by stitchmd on Sun Jul 26, 2009 at 01:05:41 PM PDT

                    [ Parent ]

        •  My parents have basically been kept... (0+ / 0-)

          alive on stents for the past 15 years and have made it to their 50th anniversary seen 4 grandchildren born and their oldest grandchild bat mitzvahed...yes that is worth the cost of stents...

          And I am well aware of the FDA process for approving medical devices...I have many clients over the years with companies that manufacture such devices...

          Obama - Change I still believe in

          by dvogel001 on Sun Jul 26, 2009 at 10:27:05 AM PDT

          [ Parent ]

        •  But I guess keeping someone alive... (0+ / 0-)

          and active for 15 years is not worth the cost...it would have been cheaper to let them both die...no thanks...call me selfish...

          Obama - Change I still believe in

          by dvogel001 on Sun Jul 26, 2009 at 10:28:22 AM PDT

          [ Parent ]

          •  that is not my point (0+ / 0-)

            and btw, my mother had stents in the early days and underwent cardiac bypass surgery in 2002 at the age of 75. I'm not saying let anyone die.

            And I can remember, back in the day, when I was a med student and a well-known nonagenarian patient was admitted with chest pain. The attending cardiologist was quite the hotshot (he was one of the first really aggressive invasive cardiologist, I wouldn't be surprised if the term "cath jockey" was coined to describe him as I've been told previously) but was very unwilling to take that particular patient to the lab (this was in the days before stents) because the doc was very concerned about the risk of coronary rupture or dissection. But the patient began to have an acute infarct overnight and the doc came in, wound up taking the patient to the lab for angioplasty, and he did just fine.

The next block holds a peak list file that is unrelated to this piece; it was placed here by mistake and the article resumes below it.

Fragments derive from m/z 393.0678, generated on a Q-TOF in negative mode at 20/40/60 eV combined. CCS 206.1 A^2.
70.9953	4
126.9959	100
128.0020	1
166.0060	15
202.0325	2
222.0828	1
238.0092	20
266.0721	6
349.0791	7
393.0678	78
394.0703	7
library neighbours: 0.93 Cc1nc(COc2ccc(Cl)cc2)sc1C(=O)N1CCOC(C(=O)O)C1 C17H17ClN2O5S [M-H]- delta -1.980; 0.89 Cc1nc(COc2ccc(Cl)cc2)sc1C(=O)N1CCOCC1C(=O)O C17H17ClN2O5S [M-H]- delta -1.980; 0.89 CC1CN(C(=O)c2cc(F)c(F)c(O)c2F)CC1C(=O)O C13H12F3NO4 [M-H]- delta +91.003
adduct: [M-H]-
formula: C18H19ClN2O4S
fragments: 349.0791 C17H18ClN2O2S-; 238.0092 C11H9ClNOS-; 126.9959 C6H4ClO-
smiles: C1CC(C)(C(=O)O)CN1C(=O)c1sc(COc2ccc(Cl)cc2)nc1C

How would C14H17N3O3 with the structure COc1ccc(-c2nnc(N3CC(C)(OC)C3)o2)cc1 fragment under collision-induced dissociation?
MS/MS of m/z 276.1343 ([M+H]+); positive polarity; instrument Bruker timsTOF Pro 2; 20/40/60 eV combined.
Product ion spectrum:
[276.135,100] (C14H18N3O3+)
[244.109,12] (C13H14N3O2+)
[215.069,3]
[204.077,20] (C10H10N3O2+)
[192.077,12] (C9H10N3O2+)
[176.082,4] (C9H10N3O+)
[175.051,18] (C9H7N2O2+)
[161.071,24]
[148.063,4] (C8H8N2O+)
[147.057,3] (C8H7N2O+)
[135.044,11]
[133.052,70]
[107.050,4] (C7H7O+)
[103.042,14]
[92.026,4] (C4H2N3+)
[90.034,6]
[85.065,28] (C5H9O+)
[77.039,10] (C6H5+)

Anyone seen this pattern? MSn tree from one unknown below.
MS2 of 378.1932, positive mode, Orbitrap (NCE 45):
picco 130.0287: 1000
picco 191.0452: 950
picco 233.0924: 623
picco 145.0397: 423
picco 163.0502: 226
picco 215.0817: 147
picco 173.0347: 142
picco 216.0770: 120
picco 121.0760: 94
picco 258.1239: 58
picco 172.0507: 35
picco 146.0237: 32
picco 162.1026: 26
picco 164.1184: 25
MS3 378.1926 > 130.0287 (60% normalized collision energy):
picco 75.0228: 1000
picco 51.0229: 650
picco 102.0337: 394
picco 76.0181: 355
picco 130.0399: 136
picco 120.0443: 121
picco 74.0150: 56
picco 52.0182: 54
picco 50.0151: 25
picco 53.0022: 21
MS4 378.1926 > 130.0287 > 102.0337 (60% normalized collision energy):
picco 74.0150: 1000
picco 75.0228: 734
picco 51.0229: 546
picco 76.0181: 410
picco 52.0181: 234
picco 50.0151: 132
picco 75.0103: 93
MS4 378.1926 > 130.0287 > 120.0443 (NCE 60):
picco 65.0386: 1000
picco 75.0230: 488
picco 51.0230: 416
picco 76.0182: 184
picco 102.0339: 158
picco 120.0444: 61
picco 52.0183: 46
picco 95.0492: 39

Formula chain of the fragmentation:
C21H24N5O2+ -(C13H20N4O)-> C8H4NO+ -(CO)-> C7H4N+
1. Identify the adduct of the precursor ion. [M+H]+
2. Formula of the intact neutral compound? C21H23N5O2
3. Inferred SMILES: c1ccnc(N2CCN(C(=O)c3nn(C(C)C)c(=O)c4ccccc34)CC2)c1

But the question is whether multiple drug eluting stents are better than bare metal stents alone. Or, frankly, in many cases whether cardiac procedures are at all more beneficial than medical therapy. The costs are exponentially higher. And I've reviewed the data. The outcome data is not statistically significantly better for the DES than the BMS. But the cost is much higher. Not to mention the potential for complications of having to be on long term anti-platelet agents. The cardiologists who are frankly unable to look at the bigger picture, i.e., the whole patient, routinely refuse to allow patients to come off of those drugs even when needed for life saving surgery, and frequently surgeons won't operate if patients are on those drugs. I've seen it multiple times. Talk about your hidden costs.

            We need comparative effectiveness research. We need to look at outcomes data. We need, frankly, to look at the number needed to treat and the cost per number to treat to prevent certain outcomes. It shouldn't have to be a hard and fast number. I'm not saying every 80 year old should not receive dialysis. I am saying, however, if that 80 year old is demented, contracted, and living in a nursing home, and comes to the hospital in renal failure, that patient should not receive dialysis. Even if she's your mother. Or mine. There is a thing called medical futility and we, as physicians, and as patients, need to recognize that there are times when treatments serve no true useful purpose, and we also need to recognize that sometimes the costs outweigh the benefits. Again, if we had to bear the true costs, we would make those decisions readily, on an individual basis as well as a societal one.

            Of course, there needs to be flexibility, as in the case of the 95 year old with coronary disease.

            And here's one other thing, and it's something we physicians often forget: everything we do has some cost to the patient, even if it's drawing blood which incurs some kind of pain. Some patients are more willing to bear that than others. But we are often not honest with patients about what kind of burden they will bear with the treatments we suggest.

            It is not always appropriate to offer the newest, most fancy, most 'advanced' treatment, when an old treatment will work as well or frankly almost as well.

            Diversity may be the hardest thing for a society to live with, and perhaps the most dangerous thing for a society to be without - W S Coffin

            by stitchmd on Sun Jul 26, 2009 at 01:27:39 PM PDT

            [ Parent ]

            •  We mostly agree... (0+ / 0-)